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Feature Article

Study strengthens case against ACE inhibitors for certain heart patients

According to the Centers for Disease Control, coronary heart disease is the leading cause of death in the United States for both men and women. i A new study by VA researchers and researchers with the Baylor College of Medicine, St. Luke's Episcopal Hospital, and the Texas Heart Institute has called into question a therapy that's often used to treat patients with this illness: the use of angiotensin-converting enzyme (ACE) inhibitors in those about to undergo bypass surgery.

ACE inhibitors treat congestive heart failure and high blood pressure. They are also prescribed for certain kinds of kidney problems, especially for those with diabetes. These medications work by blocking an enzyme in the body that is responsible for causing blood vessels to narrow. If the blood vessels are relaxed, blood pressure is lowered, and more oxygen-rich blood can reach the heart. They also lower the amount of salt and water in the body, which also helps to lower blood pressure.

Some patients take ACE inhibitors over many years. The medication is also sometimes prescribed for patients who are about to undergo a procedure called coronary artery bypass grafting (CABG), a type of surgery that improves blood flow to the heart in patients with severe coronary heart disease. In coronary heart disease, a waxy substance called plaque builds up inside of the coronary arteries, which supply oxygen-rich blood to the heart. In CABG surgery, a healthy artery or vein is taken from the body and grafted to the coronary artery in order to bypass a blocked portion of the artery.

Many studies have shown that the long-term use of ACE inhibitors can help reduce illness and death in patients with coronary artery disease. Some patients, however, still require bypass surgery—and for them, use of the medication at the time of bypass surgery may cause problems.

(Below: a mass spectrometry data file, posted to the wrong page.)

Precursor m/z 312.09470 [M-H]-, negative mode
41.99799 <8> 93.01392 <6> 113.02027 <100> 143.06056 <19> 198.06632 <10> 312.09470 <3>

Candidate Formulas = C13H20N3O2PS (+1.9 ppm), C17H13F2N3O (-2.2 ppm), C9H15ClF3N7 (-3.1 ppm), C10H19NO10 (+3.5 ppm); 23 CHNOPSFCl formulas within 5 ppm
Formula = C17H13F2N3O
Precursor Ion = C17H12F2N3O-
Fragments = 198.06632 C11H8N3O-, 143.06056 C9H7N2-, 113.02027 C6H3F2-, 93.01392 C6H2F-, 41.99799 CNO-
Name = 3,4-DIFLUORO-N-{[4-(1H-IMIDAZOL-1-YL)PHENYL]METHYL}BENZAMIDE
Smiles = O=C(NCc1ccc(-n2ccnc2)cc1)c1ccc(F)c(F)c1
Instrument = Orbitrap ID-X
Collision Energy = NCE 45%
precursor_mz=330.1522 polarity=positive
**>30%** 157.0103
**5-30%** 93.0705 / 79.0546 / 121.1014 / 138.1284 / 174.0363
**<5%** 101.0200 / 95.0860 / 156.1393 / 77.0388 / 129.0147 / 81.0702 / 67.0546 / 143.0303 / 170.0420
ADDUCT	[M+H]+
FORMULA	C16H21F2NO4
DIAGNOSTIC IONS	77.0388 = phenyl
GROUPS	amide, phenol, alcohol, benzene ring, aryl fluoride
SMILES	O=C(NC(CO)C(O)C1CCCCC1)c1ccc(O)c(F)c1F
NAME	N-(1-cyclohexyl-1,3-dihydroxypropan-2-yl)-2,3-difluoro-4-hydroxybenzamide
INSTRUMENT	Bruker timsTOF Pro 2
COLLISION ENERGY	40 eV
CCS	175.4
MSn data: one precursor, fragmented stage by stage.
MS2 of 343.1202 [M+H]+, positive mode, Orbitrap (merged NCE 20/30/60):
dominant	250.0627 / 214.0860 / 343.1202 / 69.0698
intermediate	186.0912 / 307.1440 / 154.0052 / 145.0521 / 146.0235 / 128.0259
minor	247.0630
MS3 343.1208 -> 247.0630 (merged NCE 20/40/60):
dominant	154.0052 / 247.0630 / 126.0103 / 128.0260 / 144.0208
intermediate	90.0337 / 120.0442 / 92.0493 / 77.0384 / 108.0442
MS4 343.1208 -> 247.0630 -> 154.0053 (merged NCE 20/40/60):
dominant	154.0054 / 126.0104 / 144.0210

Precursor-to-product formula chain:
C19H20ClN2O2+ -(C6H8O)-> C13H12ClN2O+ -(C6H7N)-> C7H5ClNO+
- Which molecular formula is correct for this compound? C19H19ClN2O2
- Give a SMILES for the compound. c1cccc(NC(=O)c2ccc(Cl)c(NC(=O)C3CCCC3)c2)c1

"The role of ACE inhibitors in the preoperative setting and their effects on postoperative outcome is controversial," said Salim S. Virani, MD, PhD, a staff cardiologist and investigator at the Michael E. DeBakey VA Medical Center in Houston, Texas, and an assistant professor at Baylor College of Medicine. "We wanted to find out if patients on ACE inhibitors had more major adverse events immediately after CABG surgery."

The study team looked at the health records of nearly 9,000 patients who underwent isolated coronary artery bypass grafting (CABG without any additional procedures taking place at the same time) at Houston's St. Luke's Episcopal Hospital from Jan. 1, 2000, through July 31, 2011. They found that 45 percent of those patients had been on ACE inhibitors before surgery and 55 percent had not.

The team reviewed these records to determine the percentage of patients who had major adverse events immediately following surgery. These events included death, renal dysfunction (kidney problems), heart attacks, strokes, and atrial fibrillation (an irregular and often rapid heart rate.)